David Naimon: Good morning and welcome to Between The Covers. I’m David Naimon, your host. Today’s guest is Moroccan Writer and Filmmaker, Abdellah Taïa. Despite being born inside the Rabat Public Library, where Taïa’s father was a janitor and where his family lived until he was two, Taïa does not connect his own writing or his journey toward becoming a writer to other books or to a literary pedigree but rather to Salé, the neighborhood outside of Rabat where he grew up and to the three-room house where he, his parents, and his eight siblings lived. Abdellah Taïa has lived in Paris for the past 20 years but it was films, not books that fueled his desire to go to France, to live under the same skies as French film star Isabelle Adjani. It was Egyptian movies, American Westerns that he would see on TV that pushed him to study French in Morocco, to study French literature as part of that so that he could ultimately study film in Paris. Yet today, Abdellah Taïa is best known for his writing, for his autobiographical novels and stories, and for being the first openly gay Moroccan writer coming out in the Moroccan magazine Tel Quel, then publishing an open letter in Morocco titled Homosexuality Explained To My Mother. Fortunately, for us, many of his books have been translated into English. These include the story collection Another Morocco and the novel Salvation Army, and An Arab Melancholia, all published by Semiotext, and the novel Infidels published by Seven Stories Press. In 2010, Taïa won the French Literary Award Le prix de Flore for his book Le jour du Roi and in 2014, Taïa made his directorial debut with the film adaptation of his novel Salvation Army which won the Jury Awards of Festival Premiers Plans d’Angers and Festival Tous Écrans de Genève, and the Best Feature Film at the Durban International Film Festival in South Africa. This film is also widely considered to have given Arab cinema its first gay protagonist. Taïa has also published two photo books, Maroc, 1900–1960 with Frédéric Mitterrand, and Egypt, the martyrs of the revolution with Mahmoud Farag and Denis Dailleux. He’s also the editor of the anthology Letters to a Young Moroccan. Abdellah Taïa is here today on Between The Covers to talk about his latest novel from Seven Stories Press translated by Emma Ramadan, A Country for Dying. The winner of the 2021 PEN Translation prize. Viet Thanh Nguyen says the following of Abdellah Taïa’s latest book, “A Country for Dying is a knife of a novel—short, sharp, and jagged. Abdellah Taïa ruthlessly uses that knife to cut away sentimental notions of love, romance, family, and nation. He exposes how colonization has shaped sexual desire, expression, and exploitation, and leaves us with a memorable, powerful work.” Rhian Sasseen for The Paris Review says, “A Country for Dying depicts a Paris distinct from the stuff of Anglophone fantasies. Taïa, who came out as gay in Morocco—where homosexuality is illegal—in 2006, poignantly portrays the lives of immigrants in a city and country that is frequently hostile to them, and openly questions France’s perception of itself and its immigration policies.” Finally, Edmund White says, “Abdellah Taïa dramatizes the reality of Zahira and Zannouba, Moroccan prostitutes in Paris, at sea in the stormy straits between the sexes and nationalities, estranged from their families but absorbed by their loves and fantasies; this is a cri de coeur and a cri de corps, heart and body crying in the lonely city.” Welcome to Between The Covers, Abdellah Taïa.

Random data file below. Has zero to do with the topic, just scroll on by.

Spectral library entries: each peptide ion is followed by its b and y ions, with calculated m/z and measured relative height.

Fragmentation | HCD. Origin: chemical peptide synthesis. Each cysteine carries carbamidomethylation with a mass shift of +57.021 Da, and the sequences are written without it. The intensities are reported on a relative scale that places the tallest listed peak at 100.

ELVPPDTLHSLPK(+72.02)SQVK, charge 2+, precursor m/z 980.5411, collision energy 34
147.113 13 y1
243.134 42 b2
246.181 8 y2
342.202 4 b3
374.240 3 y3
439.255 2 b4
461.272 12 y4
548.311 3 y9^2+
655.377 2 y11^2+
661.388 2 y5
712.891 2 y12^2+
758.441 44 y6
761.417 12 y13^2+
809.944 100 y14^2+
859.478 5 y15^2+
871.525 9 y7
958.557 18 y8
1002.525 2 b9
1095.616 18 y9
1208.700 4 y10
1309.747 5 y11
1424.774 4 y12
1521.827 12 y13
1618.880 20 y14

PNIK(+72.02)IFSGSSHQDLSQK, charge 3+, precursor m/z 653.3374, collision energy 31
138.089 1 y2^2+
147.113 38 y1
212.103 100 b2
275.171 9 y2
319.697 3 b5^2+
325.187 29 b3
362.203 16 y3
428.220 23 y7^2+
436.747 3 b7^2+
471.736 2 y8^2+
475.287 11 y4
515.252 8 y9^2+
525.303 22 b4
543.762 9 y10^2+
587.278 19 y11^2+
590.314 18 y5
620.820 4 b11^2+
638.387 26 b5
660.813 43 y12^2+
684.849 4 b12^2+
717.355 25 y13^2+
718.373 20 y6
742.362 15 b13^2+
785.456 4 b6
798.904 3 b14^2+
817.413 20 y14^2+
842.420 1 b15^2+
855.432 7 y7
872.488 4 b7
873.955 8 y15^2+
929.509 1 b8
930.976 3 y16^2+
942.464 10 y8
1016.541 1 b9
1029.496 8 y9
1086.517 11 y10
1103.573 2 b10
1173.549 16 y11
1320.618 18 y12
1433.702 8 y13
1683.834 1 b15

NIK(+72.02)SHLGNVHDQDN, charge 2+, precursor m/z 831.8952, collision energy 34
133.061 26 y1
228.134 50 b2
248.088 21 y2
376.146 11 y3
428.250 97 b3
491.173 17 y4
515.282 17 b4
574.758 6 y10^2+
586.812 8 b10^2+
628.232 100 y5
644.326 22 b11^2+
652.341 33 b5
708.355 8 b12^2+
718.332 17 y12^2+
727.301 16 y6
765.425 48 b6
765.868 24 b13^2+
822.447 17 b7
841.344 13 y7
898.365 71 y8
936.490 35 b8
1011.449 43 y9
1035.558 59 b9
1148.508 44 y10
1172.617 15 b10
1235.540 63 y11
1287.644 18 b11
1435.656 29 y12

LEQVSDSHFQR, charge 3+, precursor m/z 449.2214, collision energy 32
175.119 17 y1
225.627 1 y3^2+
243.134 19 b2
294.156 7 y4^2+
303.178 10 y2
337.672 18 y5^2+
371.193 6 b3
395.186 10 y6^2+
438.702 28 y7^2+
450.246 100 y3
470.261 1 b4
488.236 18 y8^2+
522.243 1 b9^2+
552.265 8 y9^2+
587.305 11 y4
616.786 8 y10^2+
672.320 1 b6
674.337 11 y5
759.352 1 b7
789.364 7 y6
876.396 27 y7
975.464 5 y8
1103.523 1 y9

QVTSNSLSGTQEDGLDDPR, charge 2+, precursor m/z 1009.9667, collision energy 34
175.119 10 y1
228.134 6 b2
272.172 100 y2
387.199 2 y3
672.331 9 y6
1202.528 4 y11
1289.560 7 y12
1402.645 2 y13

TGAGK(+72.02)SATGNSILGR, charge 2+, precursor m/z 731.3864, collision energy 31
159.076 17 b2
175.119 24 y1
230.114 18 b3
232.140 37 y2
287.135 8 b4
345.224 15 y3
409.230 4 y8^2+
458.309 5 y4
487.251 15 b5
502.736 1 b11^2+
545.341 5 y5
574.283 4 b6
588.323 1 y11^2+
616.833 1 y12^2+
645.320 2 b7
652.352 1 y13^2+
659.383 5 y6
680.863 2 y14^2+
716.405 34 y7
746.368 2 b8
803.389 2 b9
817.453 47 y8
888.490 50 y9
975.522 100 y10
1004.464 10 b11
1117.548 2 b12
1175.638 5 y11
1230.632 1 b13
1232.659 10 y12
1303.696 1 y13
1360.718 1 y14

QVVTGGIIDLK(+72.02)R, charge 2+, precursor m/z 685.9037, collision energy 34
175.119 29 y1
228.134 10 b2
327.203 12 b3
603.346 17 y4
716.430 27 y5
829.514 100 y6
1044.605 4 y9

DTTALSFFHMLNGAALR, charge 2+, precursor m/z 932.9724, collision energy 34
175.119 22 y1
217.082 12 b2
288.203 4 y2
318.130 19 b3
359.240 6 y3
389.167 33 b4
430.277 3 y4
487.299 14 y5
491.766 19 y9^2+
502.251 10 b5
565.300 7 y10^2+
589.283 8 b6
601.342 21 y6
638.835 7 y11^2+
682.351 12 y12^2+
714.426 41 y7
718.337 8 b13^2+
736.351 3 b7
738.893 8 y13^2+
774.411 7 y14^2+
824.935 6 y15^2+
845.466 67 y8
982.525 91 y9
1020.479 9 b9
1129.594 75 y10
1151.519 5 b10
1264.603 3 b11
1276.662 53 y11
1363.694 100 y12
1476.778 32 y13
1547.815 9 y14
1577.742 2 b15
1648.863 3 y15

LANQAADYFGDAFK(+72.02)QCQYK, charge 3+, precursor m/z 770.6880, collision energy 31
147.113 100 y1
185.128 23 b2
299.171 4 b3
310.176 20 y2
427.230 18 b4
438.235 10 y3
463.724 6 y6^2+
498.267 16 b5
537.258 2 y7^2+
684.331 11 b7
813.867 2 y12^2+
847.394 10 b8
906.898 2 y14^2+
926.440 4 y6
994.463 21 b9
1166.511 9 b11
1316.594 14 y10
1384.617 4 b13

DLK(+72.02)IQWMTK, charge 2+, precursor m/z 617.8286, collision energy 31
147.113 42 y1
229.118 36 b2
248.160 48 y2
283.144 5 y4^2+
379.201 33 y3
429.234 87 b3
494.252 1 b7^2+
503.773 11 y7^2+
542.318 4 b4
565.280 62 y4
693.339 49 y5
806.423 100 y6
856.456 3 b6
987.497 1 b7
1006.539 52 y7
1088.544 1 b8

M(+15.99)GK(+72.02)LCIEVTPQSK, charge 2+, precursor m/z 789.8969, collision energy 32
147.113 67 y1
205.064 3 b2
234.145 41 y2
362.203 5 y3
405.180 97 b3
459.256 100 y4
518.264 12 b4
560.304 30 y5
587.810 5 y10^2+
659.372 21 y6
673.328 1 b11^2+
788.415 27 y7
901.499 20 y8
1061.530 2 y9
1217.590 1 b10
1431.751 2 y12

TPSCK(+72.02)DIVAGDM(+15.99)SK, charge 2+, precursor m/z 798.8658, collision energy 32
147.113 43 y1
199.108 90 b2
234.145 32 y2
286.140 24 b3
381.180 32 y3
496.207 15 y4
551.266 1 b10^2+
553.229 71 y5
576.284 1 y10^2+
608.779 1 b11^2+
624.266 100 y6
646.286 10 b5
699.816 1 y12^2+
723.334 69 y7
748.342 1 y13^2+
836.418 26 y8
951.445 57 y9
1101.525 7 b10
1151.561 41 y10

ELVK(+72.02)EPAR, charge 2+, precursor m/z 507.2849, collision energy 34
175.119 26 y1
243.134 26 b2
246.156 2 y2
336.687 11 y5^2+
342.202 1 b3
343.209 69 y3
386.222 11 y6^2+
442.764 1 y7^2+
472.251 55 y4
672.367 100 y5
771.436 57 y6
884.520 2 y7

Abdellah Taïa: Thank you very much for inviting me. I hope my English is good enough for you to understand what I will be saying.